Morrison government will use purchasing power to encourage plastics recycling


Michelle Grattan, University of Canberra

The Morrison government will use its procurement policy to encourage the recycling of plastics, as well as committing financial assistance for upgrading infrastructure to boost the capacity for this waste to be reused.

Scott Morrison will announce the initiatives to a national conference in Canberra on Monday that is looking at the challenge of dealing with this escalating and environmentally destructive problem. The meeting is attended by industry, government and community representatives.

The prime minister, who has previously highlighted better management of plastics waste as a priority for his government, will emphasise that for major change “the only way forward is in partnership – working with our neighbours; state, territory and local governments; industry, our manufacturing sector and supermarkets; waste operators, and with consumers and communities”.

In a speech circulated ahead of delivery he proposes “three pillars” for tackling the problem: taking responsibility for the waste; encouraging demand for recycled products; and expanding industry capability.

Plastics “are choking our oceans. Scientists estimate that in just 30 years’ time the weight of plastics in our oceans will exceed the weight of fish in our oceans. That’s appalling.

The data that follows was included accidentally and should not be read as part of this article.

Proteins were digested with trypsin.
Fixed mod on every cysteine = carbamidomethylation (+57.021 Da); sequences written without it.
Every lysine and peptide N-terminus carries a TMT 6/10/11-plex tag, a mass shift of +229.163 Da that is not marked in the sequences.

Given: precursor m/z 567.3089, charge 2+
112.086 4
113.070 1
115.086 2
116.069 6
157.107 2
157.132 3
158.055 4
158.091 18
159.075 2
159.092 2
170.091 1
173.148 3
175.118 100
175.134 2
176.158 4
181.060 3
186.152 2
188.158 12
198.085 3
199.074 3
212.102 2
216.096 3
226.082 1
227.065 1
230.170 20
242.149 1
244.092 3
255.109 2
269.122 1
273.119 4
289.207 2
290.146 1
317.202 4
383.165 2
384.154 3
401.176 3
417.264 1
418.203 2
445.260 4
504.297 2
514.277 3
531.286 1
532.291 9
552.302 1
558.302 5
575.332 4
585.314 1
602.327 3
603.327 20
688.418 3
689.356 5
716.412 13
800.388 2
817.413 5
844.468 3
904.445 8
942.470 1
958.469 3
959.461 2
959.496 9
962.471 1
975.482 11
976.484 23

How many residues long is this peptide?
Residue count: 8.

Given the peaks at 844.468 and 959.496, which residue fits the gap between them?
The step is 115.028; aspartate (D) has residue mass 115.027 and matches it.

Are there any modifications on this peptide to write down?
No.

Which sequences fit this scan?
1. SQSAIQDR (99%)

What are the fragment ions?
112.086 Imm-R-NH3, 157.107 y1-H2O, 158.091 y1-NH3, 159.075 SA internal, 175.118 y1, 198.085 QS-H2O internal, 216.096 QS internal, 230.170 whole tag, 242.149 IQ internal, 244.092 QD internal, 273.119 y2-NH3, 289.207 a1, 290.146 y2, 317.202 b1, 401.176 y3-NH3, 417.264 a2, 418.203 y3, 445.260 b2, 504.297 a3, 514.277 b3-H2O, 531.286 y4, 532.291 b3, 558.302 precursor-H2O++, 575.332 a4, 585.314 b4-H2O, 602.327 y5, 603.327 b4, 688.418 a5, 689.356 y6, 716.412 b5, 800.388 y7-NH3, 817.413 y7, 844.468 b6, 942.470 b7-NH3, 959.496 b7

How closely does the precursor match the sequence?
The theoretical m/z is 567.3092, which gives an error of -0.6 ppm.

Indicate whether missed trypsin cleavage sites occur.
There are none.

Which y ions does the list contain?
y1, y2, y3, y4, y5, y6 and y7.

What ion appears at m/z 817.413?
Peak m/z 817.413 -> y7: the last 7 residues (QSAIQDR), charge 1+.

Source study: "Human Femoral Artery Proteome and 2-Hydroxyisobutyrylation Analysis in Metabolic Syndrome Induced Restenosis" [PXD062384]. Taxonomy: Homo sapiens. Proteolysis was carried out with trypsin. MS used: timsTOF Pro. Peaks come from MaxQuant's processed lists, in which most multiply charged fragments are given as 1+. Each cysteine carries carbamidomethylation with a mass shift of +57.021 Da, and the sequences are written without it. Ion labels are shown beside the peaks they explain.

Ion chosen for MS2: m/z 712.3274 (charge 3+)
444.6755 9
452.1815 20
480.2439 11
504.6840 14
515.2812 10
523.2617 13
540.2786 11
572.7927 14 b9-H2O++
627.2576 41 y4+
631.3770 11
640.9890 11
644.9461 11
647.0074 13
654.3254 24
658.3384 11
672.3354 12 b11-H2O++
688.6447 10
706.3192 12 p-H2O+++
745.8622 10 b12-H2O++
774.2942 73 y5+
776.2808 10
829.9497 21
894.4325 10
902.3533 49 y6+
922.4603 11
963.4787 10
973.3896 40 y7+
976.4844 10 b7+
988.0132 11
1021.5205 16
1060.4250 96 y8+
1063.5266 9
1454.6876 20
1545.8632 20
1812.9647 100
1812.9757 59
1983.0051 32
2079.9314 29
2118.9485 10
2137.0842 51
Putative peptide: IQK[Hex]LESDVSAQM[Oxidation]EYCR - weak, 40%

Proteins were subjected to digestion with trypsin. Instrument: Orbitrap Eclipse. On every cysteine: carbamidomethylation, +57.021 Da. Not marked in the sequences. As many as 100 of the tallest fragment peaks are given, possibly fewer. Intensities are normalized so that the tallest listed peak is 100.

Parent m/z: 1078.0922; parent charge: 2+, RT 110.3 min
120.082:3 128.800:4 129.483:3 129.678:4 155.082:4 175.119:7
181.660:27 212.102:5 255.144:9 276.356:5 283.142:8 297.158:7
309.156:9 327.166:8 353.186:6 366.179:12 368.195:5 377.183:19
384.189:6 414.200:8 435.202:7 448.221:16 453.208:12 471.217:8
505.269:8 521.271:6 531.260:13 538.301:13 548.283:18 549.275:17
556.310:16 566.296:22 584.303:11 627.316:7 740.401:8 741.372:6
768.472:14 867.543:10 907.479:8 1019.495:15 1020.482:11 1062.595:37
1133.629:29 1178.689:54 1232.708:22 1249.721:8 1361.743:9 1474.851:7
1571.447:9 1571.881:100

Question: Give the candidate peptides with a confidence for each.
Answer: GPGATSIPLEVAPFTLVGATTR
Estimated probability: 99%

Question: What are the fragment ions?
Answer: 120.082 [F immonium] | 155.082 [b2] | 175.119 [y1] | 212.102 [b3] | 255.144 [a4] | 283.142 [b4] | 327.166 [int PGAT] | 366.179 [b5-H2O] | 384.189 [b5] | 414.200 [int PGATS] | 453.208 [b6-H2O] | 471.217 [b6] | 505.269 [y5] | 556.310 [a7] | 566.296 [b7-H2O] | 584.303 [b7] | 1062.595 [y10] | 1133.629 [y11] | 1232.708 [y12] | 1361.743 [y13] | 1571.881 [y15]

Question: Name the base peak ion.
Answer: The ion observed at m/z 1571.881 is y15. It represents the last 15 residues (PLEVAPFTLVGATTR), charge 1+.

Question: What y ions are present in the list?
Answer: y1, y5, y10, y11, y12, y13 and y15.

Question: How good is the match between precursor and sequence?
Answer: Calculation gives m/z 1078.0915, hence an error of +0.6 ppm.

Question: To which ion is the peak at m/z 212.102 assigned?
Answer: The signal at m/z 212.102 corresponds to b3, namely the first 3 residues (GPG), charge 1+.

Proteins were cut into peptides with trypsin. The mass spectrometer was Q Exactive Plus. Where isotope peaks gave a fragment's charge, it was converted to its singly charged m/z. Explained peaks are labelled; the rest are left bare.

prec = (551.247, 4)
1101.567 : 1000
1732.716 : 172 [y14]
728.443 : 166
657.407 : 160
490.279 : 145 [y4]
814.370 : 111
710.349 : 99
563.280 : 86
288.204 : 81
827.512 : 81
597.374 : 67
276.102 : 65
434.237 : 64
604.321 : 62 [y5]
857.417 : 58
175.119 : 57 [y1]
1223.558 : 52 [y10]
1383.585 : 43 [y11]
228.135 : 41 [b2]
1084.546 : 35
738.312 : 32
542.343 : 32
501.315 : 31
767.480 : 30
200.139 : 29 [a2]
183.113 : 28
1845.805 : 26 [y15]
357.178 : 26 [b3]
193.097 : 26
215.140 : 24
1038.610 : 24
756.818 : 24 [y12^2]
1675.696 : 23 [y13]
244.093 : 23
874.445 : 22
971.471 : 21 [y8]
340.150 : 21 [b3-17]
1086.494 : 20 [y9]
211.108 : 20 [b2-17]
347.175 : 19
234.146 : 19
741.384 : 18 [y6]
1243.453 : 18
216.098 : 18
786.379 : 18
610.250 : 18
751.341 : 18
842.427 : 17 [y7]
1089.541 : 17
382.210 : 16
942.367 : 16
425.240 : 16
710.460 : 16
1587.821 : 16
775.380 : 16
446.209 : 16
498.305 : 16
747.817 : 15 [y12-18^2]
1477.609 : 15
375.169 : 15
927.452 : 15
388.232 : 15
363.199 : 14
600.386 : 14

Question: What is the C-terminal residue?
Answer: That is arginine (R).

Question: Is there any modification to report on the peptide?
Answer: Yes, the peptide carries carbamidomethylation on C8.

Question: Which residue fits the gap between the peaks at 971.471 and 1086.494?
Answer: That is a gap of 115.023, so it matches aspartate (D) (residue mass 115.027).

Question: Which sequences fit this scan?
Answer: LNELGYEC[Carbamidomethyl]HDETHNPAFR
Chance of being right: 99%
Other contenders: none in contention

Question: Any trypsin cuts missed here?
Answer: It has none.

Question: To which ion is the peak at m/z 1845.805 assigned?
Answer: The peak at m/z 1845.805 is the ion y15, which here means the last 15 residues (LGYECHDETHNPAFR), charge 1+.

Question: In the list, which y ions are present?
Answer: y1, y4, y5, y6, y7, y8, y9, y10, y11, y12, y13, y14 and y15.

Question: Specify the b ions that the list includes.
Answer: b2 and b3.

“Taking responsibility means recognising the problems we are contributing to – and it also means keeping faith with the Australian people who recycle,” Morrison says.

“Only 12% of plastic put out in the yellow bin for recycling is actually recycled. Australians don’t expect their waste to be exported to someone’s village or waterway.”

Morrison will meet state and territory leaders at the Council of Australian Governments (COAG) next month to finalise a ban on the export of waste plastic, paper, glass and tyres.

He stresses this isn’t to ban the export of value-added recyclable materials.

Morrison says more investment is much needed in the recycling industry; this and collection systems are under “severe strain”. Investment is needed in “technological innovation that maximises the value of the recycled product and minimises the costs as well”. Only 8% of the $2.6 billion states and territories collected in waste levies over 2018-19 has been reinvested in infrastructure and technology.

“The Commonwealth stands ready to co-invest in these critical facilities with state and territory governments, and with industry”, he says. “We will invest with governments and with industry on a 1 to 1 to 1 basis.” Details will come closer to the May budget, Morrison said.

The waste sector employs 50,000 and generates more than $15 billion annually, Morrison says.

“For every 10,000 tonnes of waste sent to landfill, 2.8 direct jobs are created. But if we recycle the same waste, 9.2 direct jobs are created.

“According to the Australian Council of Recycling, recycling more domestically could create more than 5,000 new jobs.”